When I first started this blog and decided to set myself a challenge of writing a post at least every week, I thought for sure that one of the things I would do with it was post reviews. I created a category for them and everything. But I’ve been doing this for more than 10 months and I haven’t reviewed anything. So I decided to give it a whirl with a documentary that I watched last year. I decided to do it this week because I discovered that the entire series is on YouTube as well, so I linked the first installment for anyone who wants to give it a try. And I figured that now, during the World Series, is a good time to write about baseball.
I’ve never been that big a fan of watching baseball on TV, I find sports announcers to be annoying at best and homicidally rage inducing at worst. But I’ve always enjoyed the experience of going to a game, being in the stands, hot dogs, the roar of the crowd, all that wholesome crap. But it wasn’t until last year when I watched the 10-part Ken Burns documentary on baseball that I think I really understood it. I’ve always been aware of the nostalgia and passion surrounding baseball, but I didn’t really get it until I watched the documentary. I watched it because I had been watching other historical documentaries and I was really enjoying the Ken Burns ones so, I thought, “What the hell?”
And I was pleasantly surprised, I absolutely loved the way the information was presented, and the use of quotes and period music was absolutely perfect. The way each inning began and ended I also felt was brilliant, by directly narrating the historical and political situations of the time period, Burns gives the audience a much more complete picture of the era. The series was such an in-depth look at the American pastime I felt like I had an entirely new outlook when I was finished watching it. And I knew that I was going to enjoy it after the first 7 minutes, Burns’ opening monologue clinched it for me,
“It measures just 9 inches in circumference, weighs only about 5 ounces, and it made of cork wound with woolen yarn, covered with two layers of cowhide, and stitched by hand precisely 216 times. It travels 60 feet 6 inches from the pitcher’s mound to home–and it can cover that distance at nearly 100 miles an hour. Along the way it can be made to twist, spin, curve, wobble, rise, or fall away. The bat is made of turned ash, less than 42 inches long, not more than 2 3/4 inches in diameter. The batter has only a few thousandths of a second to decide to hit the ball. And yet the men who fail seven times out of ten are considered the game’s greatest heroes. It is played everywhere. In parks and playground and prison yards. In back alleys and farmers fields. By small children and by old men. By raw amateurs and millionaire professionals. It is a leisurely game that demands blinding speed. The only game where the defense has the ball. It follows the seasons, beginning each year with the fond expectancy of springtime and ending with the hard facts of autumn. Americans have played baseball for more than 200 years, while they conquered a continent, warred with one another and with enemies abroad, struggled over labor and civil rights and the meaning of freedom. At the games’s heart lie mythic contradictions: a pastoral game, born in crowded cities; an exhilarating democratic sport that tolerates cheating and has excluded as many as it has included; a profoundly conservative game that sometimes manages to be years ahead of its time. It is an American odyssey that links sons and daughters to father and grandfathers. And it reflects a host of age-old American tensions: between workers and owners, scandal and reform, the individual and the collective. It is a haunted game, where each player is measured by the ghosts of those who have gone before. Most of all, it is about time and timelessness, speed and grace, failure and loss, imperishable hope, and coming home.”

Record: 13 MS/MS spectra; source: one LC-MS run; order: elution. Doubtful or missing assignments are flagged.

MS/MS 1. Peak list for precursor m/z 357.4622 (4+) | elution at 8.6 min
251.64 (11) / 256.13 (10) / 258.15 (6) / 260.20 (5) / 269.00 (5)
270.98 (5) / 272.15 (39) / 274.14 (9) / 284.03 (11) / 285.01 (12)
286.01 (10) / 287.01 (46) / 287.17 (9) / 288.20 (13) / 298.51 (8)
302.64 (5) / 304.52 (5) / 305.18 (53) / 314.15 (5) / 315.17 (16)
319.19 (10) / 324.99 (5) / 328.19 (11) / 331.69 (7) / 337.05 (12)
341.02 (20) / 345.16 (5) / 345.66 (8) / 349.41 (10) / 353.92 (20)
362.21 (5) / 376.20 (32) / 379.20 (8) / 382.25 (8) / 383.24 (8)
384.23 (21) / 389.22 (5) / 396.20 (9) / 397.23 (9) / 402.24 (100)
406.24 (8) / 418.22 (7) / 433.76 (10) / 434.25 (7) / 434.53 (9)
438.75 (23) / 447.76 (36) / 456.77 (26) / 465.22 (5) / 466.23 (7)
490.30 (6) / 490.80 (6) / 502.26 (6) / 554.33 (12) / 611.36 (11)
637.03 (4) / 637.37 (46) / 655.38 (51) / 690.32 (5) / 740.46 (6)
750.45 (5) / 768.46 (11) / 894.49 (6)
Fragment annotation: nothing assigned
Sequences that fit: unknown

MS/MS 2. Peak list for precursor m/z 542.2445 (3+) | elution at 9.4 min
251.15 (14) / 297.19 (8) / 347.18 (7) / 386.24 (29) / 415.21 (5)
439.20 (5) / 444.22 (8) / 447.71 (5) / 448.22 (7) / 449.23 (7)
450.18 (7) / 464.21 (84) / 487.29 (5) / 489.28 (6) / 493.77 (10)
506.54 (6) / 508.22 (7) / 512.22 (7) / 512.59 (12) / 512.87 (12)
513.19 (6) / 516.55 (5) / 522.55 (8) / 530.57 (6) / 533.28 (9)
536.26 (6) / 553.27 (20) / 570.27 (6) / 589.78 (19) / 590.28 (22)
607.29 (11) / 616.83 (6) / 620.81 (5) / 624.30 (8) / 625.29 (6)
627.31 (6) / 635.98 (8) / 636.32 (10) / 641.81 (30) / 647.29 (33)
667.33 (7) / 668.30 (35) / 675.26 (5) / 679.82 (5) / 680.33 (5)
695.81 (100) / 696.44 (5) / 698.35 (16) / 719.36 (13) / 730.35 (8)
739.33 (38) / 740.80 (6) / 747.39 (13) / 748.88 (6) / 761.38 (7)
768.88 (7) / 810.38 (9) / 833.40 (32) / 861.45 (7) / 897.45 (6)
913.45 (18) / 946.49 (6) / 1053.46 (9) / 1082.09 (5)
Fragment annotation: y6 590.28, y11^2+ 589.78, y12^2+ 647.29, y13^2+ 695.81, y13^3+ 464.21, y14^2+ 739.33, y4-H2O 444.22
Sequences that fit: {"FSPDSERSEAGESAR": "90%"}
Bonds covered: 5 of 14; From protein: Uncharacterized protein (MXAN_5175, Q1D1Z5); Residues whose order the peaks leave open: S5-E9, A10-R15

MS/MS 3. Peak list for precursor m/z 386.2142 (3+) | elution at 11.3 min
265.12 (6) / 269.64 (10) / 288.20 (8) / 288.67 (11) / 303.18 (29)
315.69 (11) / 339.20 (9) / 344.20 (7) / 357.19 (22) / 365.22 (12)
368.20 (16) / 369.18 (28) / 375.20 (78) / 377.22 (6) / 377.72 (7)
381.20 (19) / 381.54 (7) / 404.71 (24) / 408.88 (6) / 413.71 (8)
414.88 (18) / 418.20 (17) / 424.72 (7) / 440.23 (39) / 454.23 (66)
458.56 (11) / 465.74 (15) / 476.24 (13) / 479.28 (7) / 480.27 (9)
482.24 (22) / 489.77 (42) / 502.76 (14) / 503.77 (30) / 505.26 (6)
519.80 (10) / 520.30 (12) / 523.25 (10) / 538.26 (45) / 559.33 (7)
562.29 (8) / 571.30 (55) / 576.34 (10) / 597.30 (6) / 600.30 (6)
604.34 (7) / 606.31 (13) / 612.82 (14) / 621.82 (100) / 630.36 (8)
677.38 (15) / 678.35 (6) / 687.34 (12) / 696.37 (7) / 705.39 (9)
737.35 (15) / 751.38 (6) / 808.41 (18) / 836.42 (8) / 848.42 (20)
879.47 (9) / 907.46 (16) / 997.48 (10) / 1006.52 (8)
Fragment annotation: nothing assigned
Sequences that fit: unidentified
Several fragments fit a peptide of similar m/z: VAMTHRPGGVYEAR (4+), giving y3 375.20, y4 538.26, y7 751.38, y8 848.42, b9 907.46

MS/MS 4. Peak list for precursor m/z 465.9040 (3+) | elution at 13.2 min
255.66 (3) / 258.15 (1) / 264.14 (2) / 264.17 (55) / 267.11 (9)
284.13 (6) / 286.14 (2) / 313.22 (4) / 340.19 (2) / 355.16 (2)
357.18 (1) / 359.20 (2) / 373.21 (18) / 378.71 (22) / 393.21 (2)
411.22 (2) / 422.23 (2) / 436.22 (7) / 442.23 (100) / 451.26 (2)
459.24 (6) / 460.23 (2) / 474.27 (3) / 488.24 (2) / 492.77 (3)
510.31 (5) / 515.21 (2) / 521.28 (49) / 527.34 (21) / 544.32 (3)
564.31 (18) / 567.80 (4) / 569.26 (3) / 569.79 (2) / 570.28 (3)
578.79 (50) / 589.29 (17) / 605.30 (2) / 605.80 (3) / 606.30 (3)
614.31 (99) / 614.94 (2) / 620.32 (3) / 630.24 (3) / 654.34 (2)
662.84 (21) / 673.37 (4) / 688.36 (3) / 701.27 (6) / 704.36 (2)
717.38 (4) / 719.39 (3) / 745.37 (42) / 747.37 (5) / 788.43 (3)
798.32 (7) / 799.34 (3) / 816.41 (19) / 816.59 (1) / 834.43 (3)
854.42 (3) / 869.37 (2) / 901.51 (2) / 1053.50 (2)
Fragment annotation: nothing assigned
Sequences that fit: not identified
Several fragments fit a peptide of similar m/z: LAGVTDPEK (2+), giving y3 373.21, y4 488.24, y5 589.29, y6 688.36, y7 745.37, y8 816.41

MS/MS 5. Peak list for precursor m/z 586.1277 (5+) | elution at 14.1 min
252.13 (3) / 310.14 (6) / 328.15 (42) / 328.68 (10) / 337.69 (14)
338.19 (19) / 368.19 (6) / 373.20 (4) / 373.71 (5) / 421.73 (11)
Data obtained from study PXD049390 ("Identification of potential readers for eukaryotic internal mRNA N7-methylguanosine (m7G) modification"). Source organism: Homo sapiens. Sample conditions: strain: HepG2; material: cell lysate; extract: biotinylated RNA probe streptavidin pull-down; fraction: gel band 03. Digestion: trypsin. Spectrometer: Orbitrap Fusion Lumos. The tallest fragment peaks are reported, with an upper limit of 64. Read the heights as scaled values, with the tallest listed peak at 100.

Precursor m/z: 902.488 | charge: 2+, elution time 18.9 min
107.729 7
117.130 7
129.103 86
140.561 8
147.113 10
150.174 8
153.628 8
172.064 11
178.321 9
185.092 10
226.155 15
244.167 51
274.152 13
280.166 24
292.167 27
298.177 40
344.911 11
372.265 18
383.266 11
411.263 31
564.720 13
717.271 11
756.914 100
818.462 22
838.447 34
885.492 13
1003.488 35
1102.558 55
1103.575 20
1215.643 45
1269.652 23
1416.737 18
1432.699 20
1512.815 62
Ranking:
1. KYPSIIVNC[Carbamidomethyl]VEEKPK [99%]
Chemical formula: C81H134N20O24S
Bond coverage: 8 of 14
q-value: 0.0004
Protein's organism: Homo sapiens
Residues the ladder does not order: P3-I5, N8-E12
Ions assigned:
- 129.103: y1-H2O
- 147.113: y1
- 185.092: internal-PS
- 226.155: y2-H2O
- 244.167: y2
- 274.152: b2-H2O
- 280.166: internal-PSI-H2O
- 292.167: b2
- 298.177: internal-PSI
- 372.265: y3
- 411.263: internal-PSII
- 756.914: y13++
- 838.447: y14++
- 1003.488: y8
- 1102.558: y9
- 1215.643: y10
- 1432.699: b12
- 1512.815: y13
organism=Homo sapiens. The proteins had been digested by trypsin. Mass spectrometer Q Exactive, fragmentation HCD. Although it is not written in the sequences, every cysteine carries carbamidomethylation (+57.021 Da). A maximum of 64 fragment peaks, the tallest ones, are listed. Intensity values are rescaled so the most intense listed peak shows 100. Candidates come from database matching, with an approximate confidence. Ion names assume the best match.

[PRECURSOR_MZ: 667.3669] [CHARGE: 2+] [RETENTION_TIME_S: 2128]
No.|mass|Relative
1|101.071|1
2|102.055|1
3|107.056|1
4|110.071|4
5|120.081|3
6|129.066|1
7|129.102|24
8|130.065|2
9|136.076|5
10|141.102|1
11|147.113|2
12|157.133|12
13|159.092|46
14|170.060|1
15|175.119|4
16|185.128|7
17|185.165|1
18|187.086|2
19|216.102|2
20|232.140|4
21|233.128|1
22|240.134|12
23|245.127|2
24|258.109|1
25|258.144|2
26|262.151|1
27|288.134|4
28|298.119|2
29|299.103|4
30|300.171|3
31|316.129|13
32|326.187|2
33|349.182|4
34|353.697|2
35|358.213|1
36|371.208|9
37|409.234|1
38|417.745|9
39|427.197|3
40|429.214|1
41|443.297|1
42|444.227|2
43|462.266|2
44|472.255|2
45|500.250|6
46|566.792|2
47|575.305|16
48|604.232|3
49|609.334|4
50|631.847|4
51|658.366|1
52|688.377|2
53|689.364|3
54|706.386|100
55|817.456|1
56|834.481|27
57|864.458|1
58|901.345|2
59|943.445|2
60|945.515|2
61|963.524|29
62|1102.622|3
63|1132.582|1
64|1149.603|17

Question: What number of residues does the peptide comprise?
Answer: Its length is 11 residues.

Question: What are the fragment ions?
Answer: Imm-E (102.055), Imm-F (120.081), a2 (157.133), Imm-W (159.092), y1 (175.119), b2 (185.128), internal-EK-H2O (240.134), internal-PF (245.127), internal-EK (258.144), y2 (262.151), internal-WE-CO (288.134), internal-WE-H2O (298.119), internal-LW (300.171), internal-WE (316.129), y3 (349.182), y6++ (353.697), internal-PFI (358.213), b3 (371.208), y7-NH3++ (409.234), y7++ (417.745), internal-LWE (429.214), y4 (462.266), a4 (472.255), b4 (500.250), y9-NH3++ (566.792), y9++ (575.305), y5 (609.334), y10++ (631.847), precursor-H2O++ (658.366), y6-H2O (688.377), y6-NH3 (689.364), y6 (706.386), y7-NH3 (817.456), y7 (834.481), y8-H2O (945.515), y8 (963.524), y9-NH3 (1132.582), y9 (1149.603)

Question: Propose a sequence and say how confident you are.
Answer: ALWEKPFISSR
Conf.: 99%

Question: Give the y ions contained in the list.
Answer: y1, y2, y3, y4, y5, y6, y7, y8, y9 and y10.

It may be a cliche, but the opening encompasses baseball so well, and shows how romantic the sport is. It really is impossible not to be romantic about baseball, especially after having seen the entire series. I’ve heard from some baseball fans that the series focuses too much on the east coast teams and that the central and western teams are ignored. I don’t know or care enough about those teams for it to have bothered me, but for someone who is a big fan it might be a problem. But I don’t think the point of the documentary is to go over every single bit of history, but the bits of history that make up the myth and magic of baseball in America, and a large portion of those myths come out of New York and Boston and Cincinnati.
More than just having a better understanding of the myth and I learned a lot of history from watching Ken Burns’ Baseball. I had heard the name Ty Cobb before, but that’s all, I had no idea he was such a dickbag. I was aware of the racism in baseball, but I had no idea that black players played in the major leagues in the beginning, that it wasn’t until later when players like Cap Anson brought their prejudices into the game that the sport became segregated. I had never even thought about the origins of baseball, but now I know about the Doubleday origin myth and the truth about it.
Part of the reason I wasn’t really that interested in baseball before, is that I was raised in a football family and around football fans. I like football, I understand how it works and I enjoy watching it with a group of people who really care about it because they’re fun to be around. Maybe if Ken Burns does a documentary about football it would change my mind, but I doubt it, football just doesn’t have that same magic.My favorite quote that touches on this point come from George Will (who I don’t generally tend to agree with, but he knows his baseball and is quoted extensively in the documentary),
“Football combines the two worst things about America: it is violence punctuated by committee meetings.”
– George Will